"Communications is at the heart of e-commerce and community," said Meg Whitman, chief executive of eBay, which also owns PayPal, the online payment provider. "By combining the two leading e-commerce franchises, eBay and PayPal, with the leader in Internet voice communications, we will create an extraordinarily powerful environment for business on the Net."

While eBay will acquire Skype's 54 million users in 225 countries and territories, the company said it was not interested in becoming a telecommunications provider or challenging incumbent phone providers.

Still, with Skype adding 150,000 users a day, the firm represents another threat to established carriers that have expensive phone and data networks.

In North America, Skype has more users and provides more voice minutes than any other Internet voice communications provider, the companies said.

About two million Skype customers have signed up for a pay service that allows them to use their computers to make calls to regular phone numbers as well as receive calls from landlines and mobile phones.

To complete these calls, Skype pays phone companies small per-minute fees.

Skype's software also offers features that include voice mail, instant messaging, call forwarding and conference calling.

Only 13 percent of Skype's users, though, are in North America; nearly half are in Europe and another quarter are in Asia.

With growth at eBay showing some signs of slowing, Whitman said she was not interested in developing a portal that included a variety of products and services, like Yahoo, Microsoft and Google have been doing.

"I'm a big believer in focusing brands and businesses that are in very large markets," she said by phone from London. EBay is "absolutely not" interested in developing a portal. "You can be sure we're going to focus on e-commerce."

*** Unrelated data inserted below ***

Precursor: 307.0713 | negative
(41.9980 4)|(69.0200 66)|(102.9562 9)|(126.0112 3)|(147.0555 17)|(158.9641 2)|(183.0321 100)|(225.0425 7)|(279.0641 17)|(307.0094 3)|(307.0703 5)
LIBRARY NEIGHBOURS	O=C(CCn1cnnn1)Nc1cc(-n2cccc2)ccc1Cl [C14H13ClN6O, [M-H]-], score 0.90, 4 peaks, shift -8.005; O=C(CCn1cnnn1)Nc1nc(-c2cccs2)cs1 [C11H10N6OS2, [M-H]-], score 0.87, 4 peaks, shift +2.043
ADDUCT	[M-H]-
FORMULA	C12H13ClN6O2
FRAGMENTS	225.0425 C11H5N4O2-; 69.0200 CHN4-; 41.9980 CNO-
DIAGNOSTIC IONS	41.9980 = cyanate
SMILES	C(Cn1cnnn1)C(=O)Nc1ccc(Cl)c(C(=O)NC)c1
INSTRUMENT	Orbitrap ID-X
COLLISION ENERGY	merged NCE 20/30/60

Last month, Google announced a service similar to Skype's free service called Google Talk, and Microsoft said it was acquiring Teleo, a San Francisco company that allows users to call conventional phones from their PCs.

Even without a portal, some industry analysts said eBay's purchase of Skype was a sign of how voice calls were increasingly becoming one of many services that companies will provide, not a stand-alone business.

"This turns the entire telecom industry picture on its head, and demonstrates that voice, presence, text messaging and other IP-based applications will be essential for the company of the future," said Jeff Pulver, the chairman of pulvermedia, which promotes Internet-based phone services.

EBay shares rose 32 cents to $38.94 on the Nasdaq Stock Market.

Still, some industry analysts were less certain that eBay should have paid so much money for a company with so little revenue and a technology that is being rapidly imitated.

"Quite frankly, you look at the numbers, and you realize there has to be something more for eBay to buy into," said Carmi Levy, an analyst at the Info-Tech Research Group in London, Ontario. "There's significant risk because the cash is not there now."

Terence Neilan, Andrew Ross Sorkin and Vikas Bajaj contributed reporting.